OHRQoL questionnaires, including Child Perception Questionnaire (CPQ11-14), the Parent-Caregivers Perceptions Questionnaire (P-CPQ), and the Family Impact Scale (FIS), were translated into Arabic and validated in Saudi Arabian samples [11, 12]. To date, all published studies report how oral disease affects life quality of patients in different settings; however, there is a lack of studies on how dental interventions impact OHRQoL. Dawoodbhoy et al. [13] using the Arabic version of the CPQ11-14 found that only very severe malocclusion (i.e., handicapping) had an impact on the quality of life of participating children. In an earlier study, Brown and Al-Khayal [11] found PCPQ11-14 valid and reliable for use in Saudi Arabia, but they recommended development of a shorter version of the questionnaire. On a similar note, the need of short form versions was signaled by Jokovic et al. [14], who thought that routine use of OHRQoL questionnaires could be limited by their length concomitant with respondent burden. Thomson et al. [15] using a sample of young children from New Zealand developed short form versions of the P-CPQ and FIS. The purpose of this study was, therefore, to use the short form versions of the P-CPQ and FIS to examine the impact of comprehensive dental treatment under general anesthesia on the life quality of the children and families. As Thomson et al. [15] failed to examine test-retest reliability of the short form versions, an additional purpose was to examine test-retest reliability of the short form questionnaires.

2. Materials and Methods

The protocol was cleared by the Research Center of Riyadh Colleges of Dentistry and Pharmacy and written informed consents were obtained from all patients’ parents/caregivers. The sample size was determined based on the lowest effect size (0.28) reported by Gaynor and Thomson [16] on the family conflict domain of the FIS. With 80% power and 0.05 alpha, it was determined that 67 cases would be needed. For testing reliability, it was determined that 39 subjects would be needed for 80% probability difference and 20% error margin.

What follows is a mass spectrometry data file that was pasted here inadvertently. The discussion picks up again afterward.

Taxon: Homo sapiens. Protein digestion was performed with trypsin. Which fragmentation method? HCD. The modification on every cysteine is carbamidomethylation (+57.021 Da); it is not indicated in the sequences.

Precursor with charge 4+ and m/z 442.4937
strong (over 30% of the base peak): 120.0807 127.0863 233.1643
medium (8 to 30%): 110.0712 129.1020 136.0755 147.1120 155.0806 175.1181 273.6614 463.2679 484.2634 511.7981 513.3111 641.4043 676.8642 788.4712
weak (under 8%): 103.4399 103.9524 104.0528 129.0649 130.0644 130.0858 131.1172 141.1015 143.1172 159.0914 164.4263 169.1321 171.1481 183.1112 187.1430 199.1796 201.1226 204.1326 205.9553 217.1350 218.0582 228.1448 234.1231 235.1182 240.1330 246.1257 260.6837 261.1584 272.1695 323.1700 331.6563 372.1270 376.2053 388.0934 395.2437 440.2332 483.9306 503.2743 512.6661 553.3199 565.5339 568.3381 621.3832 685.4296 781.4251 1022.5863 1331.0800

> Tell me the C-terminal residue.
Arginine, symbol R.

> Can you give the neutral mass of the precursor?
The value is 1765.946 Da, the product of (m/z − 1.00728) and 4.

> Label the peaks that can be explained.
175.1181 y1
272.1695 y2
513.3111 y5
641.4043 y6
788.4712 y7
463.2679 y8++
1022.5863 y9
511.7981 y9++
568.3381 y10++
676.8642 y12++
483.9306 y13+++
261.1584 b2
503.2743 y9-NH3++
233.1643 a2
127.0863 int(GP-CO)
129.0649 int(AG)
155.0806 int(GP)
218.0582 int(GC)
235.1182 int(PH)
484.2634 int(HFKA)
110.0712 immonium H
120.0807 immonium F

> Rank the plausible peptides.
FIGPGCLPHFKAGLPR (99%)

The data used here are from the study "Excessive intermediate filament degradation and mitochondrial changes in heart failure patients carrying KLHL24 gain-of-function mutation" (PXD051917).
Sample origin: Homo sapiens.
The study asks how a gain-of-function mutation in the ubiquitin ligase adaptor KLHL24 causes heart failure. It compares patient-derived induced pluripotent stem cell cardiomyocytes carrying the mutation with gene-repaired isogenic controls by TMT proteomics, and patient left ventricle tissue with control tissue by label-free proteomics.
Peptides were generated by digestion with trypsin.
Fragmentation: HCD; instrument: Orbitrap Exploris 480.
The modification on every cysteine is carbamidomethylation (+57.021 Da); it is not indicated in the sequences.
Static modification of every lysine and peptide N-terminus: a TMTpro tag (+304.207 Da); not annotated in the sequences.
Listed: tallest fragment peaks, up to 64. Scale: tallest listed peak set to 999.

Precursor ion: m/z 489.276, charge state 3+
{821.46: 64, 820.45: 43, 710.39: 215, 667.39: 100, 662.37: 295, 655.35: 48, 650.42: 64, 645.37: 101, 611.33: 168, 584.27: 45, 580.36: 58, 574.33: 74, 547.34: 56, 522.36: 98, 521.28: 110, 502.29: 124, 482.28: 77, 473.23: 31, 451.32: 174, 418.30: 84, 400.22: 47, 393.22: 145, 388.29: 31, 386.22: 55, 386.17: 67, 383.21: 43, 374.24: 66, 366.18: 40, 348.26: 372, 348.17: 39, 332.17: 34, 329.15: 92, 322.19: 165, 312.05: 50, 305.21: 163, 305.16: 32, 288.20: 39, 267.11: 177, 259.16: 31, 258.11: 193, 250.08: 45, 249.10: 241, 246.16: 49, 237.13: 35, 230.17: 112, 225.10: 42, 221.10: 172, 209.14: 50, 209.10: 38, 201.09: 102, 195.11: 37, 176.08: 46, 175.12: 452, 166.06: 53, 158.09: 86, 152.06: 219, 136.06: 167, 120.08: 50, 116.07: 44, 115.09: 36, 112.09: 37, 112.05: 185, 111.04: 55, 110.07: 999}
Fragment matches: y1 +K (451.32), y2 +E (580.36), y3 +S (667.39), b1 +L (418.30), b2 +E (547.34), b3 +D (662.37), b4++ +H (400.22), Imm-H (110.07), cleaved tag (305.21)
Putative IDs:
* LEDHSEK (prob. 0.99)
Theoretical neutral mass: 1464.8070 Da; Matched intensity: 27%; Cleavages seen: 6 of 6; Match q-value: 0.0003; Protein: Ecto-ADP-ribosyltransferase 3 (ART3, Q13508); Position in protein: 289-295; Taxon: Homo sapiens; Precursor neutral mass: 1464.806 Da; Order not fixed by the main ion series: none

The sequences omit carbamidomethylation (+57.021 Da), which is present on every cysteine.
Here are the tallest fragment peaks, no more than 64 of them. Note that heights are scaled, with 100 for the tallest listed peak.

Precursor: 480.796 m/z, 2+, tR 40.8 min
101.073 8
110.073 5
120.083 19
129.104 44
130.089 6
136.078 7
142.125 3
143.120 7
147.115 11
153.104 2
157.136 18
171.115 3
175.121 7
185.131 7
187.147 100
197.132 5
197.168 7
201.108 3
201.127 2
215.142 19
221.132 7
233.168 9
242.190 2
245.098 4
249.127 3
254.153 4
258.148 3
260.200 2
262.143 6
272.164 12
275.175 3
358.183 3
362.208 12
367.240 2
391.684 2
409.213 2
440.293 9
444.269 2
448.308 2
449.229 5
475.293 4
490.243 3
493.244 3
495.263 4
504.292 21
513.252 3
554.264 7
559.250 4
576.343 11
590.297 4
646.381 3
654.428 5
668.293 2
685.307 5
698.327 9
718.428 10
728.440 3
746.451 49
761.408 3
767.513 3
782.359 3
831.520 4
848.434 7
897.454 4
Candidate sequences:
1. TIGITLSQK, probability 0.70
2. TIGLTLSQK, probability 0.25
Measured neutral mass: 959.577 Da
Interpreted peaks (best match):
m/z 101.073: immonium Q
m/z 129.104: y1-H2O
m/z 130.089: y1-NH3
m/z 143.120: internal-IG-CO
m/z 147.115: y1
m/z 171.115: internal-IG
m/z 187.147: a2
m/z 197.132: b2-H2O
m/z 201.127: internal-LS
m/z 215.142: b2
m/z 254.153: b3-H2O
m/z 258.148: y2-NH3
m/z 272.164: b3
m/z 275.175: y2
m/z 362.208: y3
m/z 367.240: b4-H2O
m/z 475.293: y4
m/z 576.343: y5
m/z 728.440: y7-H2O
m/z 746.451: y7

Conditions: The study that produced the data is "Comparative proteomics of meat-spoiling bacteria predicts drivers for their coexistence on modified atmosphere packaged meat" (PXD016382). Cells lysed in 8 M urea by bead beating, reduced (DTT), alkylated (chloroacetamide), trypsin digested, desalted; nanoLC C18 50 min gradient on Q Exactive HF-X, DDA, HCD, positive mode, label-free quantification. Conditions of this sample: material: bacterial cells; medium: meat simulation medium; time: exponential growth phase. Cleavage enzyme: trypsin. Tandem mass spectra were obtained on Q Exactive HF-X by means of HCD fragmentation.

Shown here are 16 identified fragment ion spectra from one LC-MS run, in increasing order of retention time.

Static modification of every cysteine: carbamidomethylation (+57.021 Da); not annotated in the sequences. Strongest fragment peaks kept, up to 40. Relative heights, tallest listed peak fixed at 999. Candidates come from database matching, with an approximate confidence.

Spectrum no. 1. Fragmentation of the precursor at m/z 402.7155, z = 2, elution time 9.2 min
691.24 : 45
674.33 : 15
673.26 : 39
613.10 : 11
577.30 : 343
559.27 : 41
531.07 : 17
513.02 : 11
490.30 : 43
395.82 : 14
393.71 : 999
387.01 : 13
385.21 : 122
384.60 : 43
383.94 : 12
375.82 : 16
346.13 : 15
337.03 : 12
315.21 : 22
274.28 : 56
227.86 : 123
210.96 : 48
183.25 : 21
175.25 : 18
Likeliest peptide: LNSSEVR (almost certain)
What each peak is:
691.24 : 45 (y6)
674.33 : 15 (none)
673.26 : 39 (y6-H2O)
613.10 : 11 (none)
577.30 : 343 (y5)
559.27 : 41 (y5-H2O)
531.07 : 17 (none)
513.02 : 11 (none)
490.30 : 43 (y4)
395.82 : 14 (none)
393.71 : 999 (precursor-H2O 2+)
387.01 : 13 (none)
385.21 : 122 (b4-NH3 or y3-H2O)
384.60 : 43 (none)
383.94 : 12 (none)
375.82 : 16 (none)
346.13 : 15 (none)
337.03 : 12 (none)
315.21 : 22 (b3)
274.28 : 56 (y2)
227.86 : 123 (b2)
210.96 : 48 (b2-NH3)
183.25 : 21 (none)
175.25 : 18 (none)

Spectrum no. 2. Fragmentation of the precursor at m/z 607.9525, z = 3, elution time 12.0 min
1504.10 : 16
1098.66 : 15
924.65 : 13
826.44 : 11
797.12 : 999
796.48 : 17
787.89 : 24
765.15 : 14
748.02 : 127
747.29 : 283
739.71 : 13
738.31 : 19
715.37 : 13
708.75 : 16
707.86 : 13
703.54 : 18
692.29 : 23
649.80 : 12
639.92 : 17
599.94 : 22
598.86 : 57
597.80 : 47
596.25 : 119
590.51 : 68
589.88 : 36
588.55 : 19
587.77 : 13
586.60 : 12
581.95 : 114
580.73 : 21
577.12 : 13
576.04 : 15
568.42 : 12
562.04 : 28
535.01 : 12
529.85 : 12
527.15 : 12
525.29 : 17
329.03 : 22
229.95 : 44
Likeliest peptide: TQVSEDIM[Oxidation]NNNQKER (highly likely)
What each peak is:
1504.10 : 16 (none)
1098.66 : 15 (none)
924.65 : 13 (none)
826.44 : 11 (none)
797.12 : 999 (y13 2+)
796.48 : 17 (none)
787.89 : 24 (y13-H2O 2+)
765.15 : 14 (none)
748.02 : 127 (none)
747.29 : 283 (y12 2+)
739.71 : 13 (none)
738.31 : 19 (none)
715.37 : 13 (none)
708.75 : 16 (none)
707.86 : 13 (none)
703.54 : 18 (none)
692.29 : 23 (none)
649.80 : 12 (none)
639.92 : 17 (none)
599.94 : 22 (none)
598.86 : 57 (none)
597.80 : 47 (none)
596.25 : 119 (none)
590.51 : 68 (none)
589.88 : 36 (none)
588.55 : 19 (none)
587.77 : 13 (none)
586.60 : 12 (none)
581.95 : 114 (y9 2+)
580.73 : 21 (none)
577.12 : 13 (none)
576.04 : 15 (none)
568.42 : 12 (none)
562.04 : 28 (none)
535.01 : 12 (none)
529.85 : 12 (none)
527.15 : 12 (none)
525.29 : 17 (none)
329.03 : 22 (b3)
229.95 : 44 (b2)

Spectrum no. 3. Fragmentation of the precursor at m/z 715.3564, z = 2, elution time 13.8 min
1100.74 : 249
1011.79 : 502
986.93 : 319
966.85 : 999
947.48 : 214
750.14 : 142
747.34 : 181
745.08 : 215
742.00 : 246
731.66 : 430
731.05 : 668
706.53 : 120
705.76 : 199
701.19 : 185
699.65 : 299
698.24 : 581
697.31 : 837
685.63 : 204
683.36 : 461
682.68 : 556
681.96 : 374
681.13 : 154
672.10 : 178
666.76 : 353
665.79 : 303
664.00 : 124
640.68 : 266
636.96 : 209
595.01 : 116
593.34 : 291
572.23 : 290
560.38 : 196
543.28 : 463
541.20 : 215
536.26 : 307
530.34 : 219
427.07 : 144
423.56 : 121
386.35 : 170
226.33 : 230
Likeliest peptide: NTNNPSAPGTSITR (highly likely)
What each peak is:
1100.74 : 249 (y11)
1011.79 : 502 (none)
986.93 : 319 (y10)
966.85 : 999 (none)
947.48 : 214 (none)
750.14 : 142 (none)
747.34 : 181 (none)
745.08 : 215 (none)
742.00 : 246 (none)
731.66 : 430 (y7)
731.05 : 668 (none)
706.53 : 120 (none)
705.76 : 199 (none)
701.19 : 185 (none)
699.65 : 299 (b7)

The patients were recruited consecutively and included all children (age ranges 3–10 years) requiring comprehensive dental treatment under general anesthesia. The pediatric dental patients were referred to be treated under general anesthesia when nonpharmacological behavior guidance techniques were not viable (e.g., acute situational anxiety, uncooperative behavior, and invasive procedures such as multiple extractions that are psychologically threatening the patient). To be eligible for the study, the patient should be classified as ASA I or ASA II; patients with compromised general health due to serious ailments or disabilities were excluded. Child patients with special health care needs that may affect their quality of life were also excluded.

The short form version of the OHRQoL questionnaire has two main sections: the P-CPQ and the FIS. The P-CPQ consists of 16 items (known as 16-item P-CPQ), which are divided into 4 domains (or subscales): oral symptoms (OS, 4 items), functional limitations (FL, 4 items), emotional wellbeing (EWB, 2 items), and social wellbeing (SWB, 6 items). The FIS consists of 8 items (known as 8-item FIS), which are divided into 3 domains: family activity (FA, 4 items), parental emotions (PE, 2 items), and family conflict (FC, 2 items). The total number of items is 24, comparing to 49, the total number of items of the full form questionnaire [15, 16]. All items sought information on the frequency of impacts and, therefore, were scored using a 4-point Likert scale (never, 0; once or twice, 1; sometimes, 2; often, 3, and every day or almost every day, 4). As either the father or the mother of the child was asked to complete the questionnaire, it was necessary to include a “Don’t know” response to prevent loss of valuable information in case the respondent had no information answering a particular item. A score of 0 was given to such an item. A recent study [12] evaluating the OHRQoL of Saudi Arabian autistic children compared to their nonautistic siblings reported that some parents, fathers in particular, noted that they lack the knowledge to answer some items with certainty. It was thought that adding a “Don’t know” response might solve this problem. The pretreatment OHRQoL questionnaires include a global transition item, “How much is your child’s overall wellbeing affected by the condition of his/her teeth, lips, jaw, or mouth?” The posttreatment OHRQoL questionnaires include a global transition item, “Since the operation to fix his/her teeth, is your child’s overall quality of life: Much improved, A little improved, The same, A little worse, or Much worse.” The children’s parents completed the OHRQoL questionnaires twice: baseline which was at the treatment plan/case presentation session and follow-up which was 4–8 weeks after dental treatment. A convenience sample of parents was asked to complete another set of pretreatment questionnaires while their children undergoing GA, usually within 1-2 weeks after treatment plan sessions.